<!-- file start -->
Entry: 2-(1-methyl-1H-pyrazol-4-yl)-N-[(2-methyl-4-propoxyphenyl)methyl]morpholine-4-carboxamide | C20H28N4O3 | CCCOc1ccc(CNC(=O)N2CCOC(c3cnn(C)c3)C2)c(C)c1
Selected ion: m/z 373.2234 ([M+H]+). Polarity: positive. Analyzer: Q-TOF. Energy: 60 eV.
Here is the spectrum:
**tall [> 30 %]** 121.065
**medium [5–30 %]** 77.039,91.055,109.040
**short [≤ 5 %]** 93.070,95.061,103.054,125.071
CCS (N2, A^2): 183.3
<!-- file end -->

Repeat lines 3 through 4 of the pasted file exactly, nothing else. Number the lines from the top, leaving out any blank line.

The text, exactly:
Here is the spectrum:
**tall [> 30 %]** 121.065